One of the cruelest aspects of Covid-19 is the danger it poses for joyous group gatherings that bring together people of all ages and backgrounds. The Thanksgiving and December holidays, for example, contributed to a surge in transmission that led to an all-time high in case counts in the U.S. The Super Bowl could do the same.
While case counts have been falling recently, this weekend brings the risk of a backslide as the NFL hosts Super Bowl LV, another beloved American tradition that usually involves indoor gatherings across the United States and around the world. In a recent Seton Hall Sports Poll, 1 in 4 people said they would be gathering with other people who live outside their homes to watch the game. That translates to millions of Americans who might be sharing not only chips and dips this year, but also a potentially deadly virus.
The NFL has made a lot of money this year because American officials and the public have allowed it to proceed, presumably judging the benefits of playing professional football during the time of coronavirus greater than the risks. During the season the NFL has done a tremendous job of creating a safe environment for its assets: In one typical week late in the season, 0.65% of NFL players and staff tested positive, compared with an estimated 1.3% of the U.S. general population.
The league has not shown as much urgency about its role in protecting the public, however. It allowed the Dallas Cowboys and their partially indoor stadium to lead the way in fan attendance, rather than host on a safer outdoor field. And the conversation on playing at all this year was more frequently focused around keeping NFL personnel safe rather than not contributing to the community spread of Covid-19.
That could change. Though the NFL has been silent about indoor Super Bowl parties, with only a few days left there’s still time for the league to show concern before Sunday for its fans’ health and tackle the potential for superspreading by asking people to avoid sports bars and multihousehold indoor watch parties. The league could use its media properties, such as NFL Network, and urge CBS and other broadcast partners to amplify public health campaigns, including messages from the CDC to watch the Super Bowl virtually, or with only people you live with.
The NFL could also draw on its “Stay Home Stay Strong” public service announcement from the spring of 2020 in which players urged people to stay home, update it by incorporating Super Bowl-specific messages, and run a public relations blitz on all the league’s social media platforms to spread the word.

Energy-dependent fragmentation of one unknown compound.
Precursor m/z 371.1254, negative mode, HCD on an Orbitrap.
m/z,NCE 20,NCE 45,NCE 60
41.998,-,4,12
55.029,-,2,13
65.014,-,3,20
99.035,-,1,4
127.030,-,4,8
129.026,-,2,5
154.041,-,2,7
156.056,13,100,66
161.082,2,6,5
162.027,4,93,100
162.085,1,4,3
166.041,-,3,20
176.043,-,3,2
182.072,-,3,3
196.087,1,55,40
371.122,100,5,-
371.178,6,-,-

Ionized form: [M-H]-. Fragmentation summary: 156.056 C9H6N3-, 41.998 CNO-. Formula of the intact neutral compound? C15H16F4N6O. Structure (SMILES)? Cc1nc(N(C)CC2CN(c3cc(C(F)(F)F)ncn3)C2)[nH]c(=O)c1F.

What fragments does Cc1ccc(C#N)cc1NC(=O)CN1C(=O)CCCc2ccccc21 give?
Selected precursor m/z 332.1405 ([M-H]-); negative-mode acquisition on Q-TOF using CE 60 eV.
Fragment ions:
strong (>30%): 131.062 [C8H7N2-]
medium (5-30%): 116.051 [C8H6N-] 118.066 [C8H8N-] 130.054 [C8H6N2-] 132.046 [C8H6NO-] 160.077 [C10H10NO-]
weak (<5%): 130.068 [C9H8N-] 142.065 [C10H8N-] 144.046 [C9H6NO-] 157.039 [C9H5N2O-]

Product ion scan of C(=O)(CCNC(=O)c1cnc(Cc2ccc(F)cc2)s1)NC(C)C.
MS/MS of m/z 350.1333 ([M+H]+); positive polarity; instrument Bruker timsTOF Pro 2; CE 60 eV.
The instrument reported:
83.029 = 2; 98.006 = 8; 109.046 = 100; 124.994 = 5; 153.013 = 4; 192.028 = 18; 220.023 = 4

Community transmission is high, the overwhelming majority of Americans have not yet been vaccinated, and more transmissible variants of the virus are beginning to spread throughout the U.S. In these dangerous conditions, there’s a moral imperative for the host of a major sports event to include proactive efforts to protect the community — not just its athletes and staff.
We applaud the NFL for limiting official events connected with the Super Bowl to outdoor activities. But the league needs to go much further to address the larger risk of viral spread from informal gatherings associated with the game.
The league has the platform and the resources at its disposal to reach the majority of Americans in ways that public health departments cannot. The NFL should amplify powerful, compelling public health messages on how to play it safe and avoid indoor gatherings. Big-time college coaches including Alabama’s Nick Saban and Louisiana State University’s Ed Orgeron cut PSAs encouraging masking. The NFL should follow their lead for Super Bowl gatherings.
The NFL could also support and promote lower-risk alternatives, like virtual watch parties. The Danish professional soccer team AGF provided a great example of how to bring thousands of fans together online. The league even projected groups of fans onto giant video screens that had been set up in the stadium.
For the Super Bowl, the NFL could help promote Covid-friendly ideas like face painting contests, trivia, and commercial rating games. Just as Americans learned how to deliver Halloween candy through makeshift chutes and to host virtual holiday cookie swaps, we can invent new traditions to celebrate the Super Bowl during the Covid-19 pandemic.
The NFL should not be on the sidelines of this effort.
The league claims in its mission statement that it understands it has a leadership role in society: “everything we do has a consequence for someone else.” But so far during the greatest public health crisis of our time it has abdicated responsibility for its communities of fans while acting successfully to protect its investments.
As thousands of Americans die every day from Covid-19, it’s time for the NFL to step up its game. The country’s top national priority should be to drive Covid-19 transmission down as low as possible to buy time until vaccines can be made widely available.
Even with only a few days before the big game, the league needs to be an active participant in discouraging these gatherings. The NFL has the resources, creativity, and innovation to contribute to this effort by asking people to stay home for the big game. It should do that.
Zach Binney is a sports epidemiologist and assistant professor at Oxford College of Emory University in Atlanta. Kathleen Bachynski is an assistant professor at Muhlenberg College in Allentown, Pa., and the author of “No Game for Boys to Play: The History of Youth Football and the Origins of a Public Health Crisis” (University of North Carolina Press, November 2019).